Several days prior to the closing, Mayer received from Fechhelm a letter dated October 31, 1969, which stated there was a balance due Microtron of $29,474.15 on an intercompany account it maintained with Style-Crafters. The letter further indicated that Microtron wanted an understanding that the account would be paid by Style-Crafters on or before November 30, 1969, when Microtron's fiscal year would end. Mayer declined to sign an agreement to this effect. Neither Mayer nor any other officer of Gladding attempted to investigate the nature of this intercompany account prior to closing.
On November 5, 1969, representatives of Microtron and Gladding met in Charlotte, North Carolina to close the transaction. At this meeting, Microtron produced a statement of September 30, 1969 showing, among other items, a balance due Microtron on the intercompany account from Style-Crafters of $29,472.15. Microtron's officers refused to close unless Gladding signed a letter guaranteeing payment of the account by January 5, 1970. Relying on warranties in the formal contract and various assurances given orally by Microtron's representatives, Gladding's vice-president, Walter E. Robb, III, signed the letter. At the conclusion of the November 5, 1969 closing, Microtron transferred all of the outstanding stock of Style-Crafters, Inc., to Gladding Corporation and Gladding-Style-Crafters, Inc., a South Carolina subsidiary of Gladding created for the purpose of the transfer.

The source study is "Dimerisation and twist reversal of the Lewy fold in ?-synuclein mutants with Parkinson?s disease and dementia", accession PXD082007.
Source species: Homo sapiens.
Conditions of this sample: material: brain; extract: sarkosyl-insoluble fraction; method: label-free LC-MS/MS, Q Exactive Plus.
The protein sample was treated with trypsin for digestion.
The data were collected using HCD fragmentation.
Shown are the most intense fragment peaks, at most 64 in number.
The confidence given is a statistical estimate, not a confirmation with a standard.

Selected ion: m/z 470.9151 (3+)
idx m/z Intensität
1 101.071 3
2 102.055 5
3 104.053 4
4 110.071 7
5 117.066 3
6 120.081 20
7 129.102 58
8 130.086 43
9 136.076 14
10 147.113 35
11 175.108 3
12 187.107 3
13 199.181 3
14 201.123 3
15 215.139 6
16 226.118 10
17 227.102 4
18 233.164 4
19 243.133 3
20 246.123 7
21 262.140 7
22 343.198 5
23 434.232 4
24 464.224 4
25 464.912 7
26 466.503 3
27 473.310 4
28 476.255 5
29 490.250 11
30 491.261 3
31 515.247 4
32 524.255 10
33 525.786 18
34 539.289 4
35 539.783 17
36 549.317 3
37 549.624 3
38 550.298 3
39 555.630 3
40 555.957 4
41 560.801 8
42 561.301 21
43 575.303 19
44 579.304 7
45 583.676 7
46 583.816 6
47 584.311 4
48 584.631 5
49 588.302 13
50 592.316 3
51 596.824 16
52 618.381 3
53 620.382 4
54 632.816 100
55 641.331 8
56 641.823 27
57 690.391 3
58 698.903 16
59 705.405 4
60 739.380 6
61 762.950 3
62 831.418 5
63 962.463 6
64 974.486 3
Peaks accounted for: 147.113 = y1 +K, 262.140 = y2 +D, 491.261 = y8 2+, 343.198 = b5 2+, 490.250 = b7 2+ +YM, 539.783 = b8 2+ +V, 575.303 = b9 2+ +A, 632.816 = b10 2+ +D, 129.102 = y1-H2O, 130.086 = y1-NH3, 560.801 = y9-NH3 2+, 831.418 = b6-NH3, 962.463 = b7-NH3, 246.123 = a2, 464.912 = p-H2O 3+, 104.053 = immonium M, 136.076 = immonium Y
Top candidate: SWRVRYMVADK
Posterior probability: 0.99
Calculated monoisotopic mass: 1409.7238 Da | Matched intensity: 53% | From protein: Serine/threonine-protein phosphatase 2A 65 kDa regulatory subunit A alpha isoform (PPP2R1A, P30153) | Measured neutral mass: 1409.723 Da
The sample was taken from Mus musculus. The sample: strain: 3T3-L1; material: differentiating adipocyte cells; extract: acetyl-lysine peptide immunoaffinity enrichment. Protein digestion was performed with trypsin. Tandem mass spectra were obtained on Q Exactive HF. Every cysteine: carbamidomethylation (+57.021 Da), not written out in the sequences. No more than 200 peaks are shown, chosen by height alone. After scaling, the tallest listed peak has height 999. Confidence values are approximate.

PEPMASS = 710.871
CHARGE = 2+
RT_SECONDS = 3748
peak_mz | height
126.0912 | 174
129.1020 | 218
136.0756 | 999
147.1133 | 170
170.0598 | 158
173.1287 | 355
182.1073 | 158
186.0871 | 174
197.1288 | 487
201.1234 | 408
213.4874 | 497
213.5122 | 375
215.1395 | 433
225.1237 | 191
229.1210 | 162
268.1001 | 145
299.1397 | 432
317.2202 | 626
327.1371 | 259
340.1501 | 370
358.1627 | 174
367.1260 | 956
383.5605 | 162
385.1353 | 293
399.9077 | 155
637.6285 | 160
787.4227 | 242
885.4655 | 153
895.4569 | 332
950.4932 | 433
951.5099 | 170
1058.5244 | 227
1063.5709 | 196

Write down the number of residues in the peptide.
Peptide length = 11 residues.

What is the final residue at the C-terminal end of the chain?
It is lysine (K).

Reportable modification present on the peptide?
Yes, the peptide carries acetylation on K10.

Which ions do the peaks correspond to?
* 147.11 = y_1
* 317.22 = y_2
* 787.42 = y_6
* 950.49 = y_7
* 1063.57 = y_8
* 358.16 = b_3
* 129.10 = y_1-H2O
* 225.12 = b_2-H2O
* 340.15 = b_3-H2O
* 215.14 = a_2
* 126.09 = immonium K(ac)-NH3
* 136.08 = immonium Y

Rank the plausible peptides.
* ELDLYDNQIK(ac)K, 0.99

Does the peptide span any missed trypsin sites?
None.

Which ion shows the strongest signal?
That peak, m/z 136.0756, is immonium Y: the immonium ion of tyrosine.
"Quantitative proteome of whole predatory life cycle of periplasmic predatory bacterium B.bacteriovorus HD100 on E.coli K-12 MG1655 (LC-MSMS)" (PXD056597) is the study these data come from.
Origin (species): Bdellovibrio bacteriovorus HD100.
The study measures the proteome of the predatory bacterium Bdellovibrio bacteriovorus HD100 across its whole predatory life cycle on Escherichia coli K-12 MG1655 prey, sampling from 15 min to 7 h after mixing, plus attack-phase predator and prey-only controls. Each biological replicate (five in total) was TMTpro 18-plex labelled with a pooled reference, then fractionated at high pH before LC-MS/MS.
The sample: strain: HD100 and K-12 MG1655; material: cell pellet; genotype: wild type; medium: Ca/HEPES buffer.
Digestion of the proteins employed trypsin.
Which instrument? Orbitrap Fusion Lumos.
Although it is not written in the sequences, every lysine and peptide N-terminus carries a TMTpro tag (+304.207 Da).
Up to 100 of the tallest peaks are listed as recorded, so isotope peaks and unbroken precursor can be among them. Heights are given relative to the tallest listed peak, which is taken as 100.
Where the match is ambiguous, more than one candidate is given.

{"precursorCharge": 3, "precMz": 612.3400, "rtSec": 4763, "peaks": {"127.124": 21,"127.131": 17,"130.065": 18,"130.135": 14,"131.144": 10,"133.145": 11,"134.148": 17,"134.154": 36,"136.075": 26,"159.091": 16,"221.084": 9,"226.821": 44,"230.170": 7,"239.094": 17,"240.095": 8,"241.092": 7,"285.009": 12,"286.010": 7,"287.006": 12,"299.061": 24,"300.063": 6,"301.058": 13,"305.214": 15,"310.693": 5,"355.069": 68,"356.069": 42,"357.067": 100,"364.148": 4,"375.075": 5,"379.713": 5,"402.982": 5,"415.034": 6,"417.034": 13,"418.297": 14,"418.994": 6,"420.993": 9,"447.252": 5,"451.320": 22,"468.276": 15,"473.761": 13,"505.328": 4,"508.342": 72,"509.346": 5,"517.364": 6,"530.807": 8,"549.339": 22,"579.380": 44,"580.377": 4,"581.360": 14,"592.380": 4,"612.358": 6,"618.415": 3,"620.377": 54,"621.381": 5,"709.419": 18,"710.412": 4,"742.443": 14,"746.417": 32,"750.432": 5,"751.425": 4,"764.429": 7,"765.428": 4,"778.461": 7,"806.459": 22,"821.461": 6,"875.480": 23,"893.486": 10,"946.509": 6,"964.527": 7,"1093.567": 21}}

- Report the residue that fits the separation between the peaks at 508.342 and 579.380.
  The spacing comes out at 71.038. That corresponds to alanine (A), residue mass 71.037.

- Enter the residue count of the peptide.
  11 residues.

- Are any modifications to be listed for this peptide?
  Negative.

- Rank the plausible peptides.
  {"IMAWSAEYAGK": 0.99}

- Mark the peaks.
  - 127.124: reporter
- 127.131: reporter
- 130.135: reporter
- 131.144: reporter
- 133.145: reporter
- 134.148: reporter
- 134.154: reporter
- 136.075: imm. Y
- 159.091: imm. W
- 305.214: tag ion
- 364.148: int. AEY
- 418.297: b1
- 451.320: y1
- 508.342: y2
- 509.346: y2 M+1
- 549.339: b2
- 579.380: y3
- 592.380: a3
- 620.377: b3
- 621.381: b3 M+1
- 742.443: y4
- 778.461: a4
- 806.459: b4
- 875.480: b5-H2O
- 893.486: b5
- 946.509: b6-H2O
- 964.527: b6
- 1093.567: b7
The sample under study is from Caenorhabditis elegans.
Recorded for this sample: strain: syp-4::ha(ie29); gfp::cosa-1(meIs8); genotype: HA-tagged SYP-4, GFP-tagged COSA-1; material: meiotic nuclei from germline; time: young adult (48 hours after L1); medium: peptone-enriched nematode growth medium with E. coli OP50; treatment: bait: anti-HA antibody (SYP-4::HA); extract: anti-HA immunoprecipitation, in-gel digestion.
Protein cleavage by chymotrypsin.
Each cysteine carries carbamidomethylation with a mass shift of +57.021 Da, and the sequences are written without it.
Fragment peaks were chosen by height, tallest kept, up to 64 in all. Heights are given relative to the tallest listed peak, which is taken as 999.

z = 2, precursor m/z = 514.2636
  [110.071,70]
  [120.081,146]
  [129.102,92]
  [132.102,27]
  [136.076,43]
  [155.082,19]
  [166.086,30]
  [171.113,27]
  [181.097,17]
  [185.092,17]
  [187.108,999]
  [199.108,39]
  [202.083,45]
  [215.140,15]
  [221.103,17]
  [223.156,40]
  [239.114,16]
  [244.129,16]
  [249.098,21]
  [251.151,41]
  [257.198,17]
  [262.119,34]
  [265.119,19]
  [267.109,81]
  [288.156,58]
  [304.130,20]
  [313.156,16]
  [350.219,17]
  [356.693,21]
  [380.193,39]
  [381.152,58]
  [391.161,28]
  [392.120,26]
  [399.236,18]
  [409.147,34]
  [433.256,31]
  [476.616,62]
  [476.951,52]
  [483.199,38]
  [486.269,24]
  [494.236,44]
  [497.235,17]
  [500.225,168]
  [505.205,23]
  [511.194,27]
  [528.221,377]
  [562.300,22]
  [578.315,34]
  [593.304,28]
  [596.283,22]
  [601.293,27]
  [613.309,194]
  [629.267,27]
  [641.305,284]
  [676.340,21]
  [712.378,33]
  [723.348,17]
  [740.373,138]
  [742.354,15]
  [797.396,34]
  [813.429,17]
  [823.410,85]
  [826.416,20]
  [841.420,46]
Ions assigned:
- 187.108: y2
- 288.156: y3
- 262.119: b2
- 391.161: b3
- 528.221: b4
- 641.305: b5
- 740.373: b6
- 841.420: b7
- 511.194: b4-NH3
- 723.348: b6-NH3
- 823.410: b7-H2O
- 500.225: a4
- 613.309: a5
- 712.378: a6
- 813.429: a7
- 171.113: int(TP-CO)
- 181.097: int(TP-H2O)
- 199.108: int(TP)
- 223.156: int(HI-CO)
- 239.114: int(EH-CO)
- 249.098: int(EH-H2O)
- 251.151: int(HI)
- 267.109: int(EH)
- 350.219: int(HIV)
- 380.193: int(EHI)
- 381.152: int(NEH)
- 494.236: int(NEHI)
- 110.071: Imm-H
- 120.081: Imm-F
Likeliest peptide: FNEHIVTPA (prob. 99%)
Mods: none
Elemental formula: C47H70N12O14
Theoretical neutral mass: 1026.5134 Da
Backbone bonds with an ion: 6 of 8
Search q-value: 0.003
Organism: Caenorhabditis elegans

Neither Gladding nor Style-Crafters made any payment on the intercompany account on or before the due date of January 5, 1970. A single payment of $2,543.95 by Style-Crafters to Microtron Abrasives, a subsidiary of Microtron, was made on January 14, 1970. Thereafter, no further payments were forth-coming. On January 28, 1970, Gladding's accounting officer, A. A. Cogan, wrote Microtron claiming breaches of warranty and errors in the intercompany account. Among these was a claim to eliminate the charge for a management fee of $37,900.00 entered August 31, 1969 on the books of Style-Crafters.2
On May 28, 1970, Style-Crafters, Inc., was effectively dissolved under the laws of South Carolina, and its assets were subsequently distributed to Gladding-Style-Crafters. The following year, on January 26, 1974, Gladding Corporation became qualified to do business in South Carolina. Immediately thereafter, Gladding-Style-Crafters was merged into Gladding under the laws of South Carolina and New York.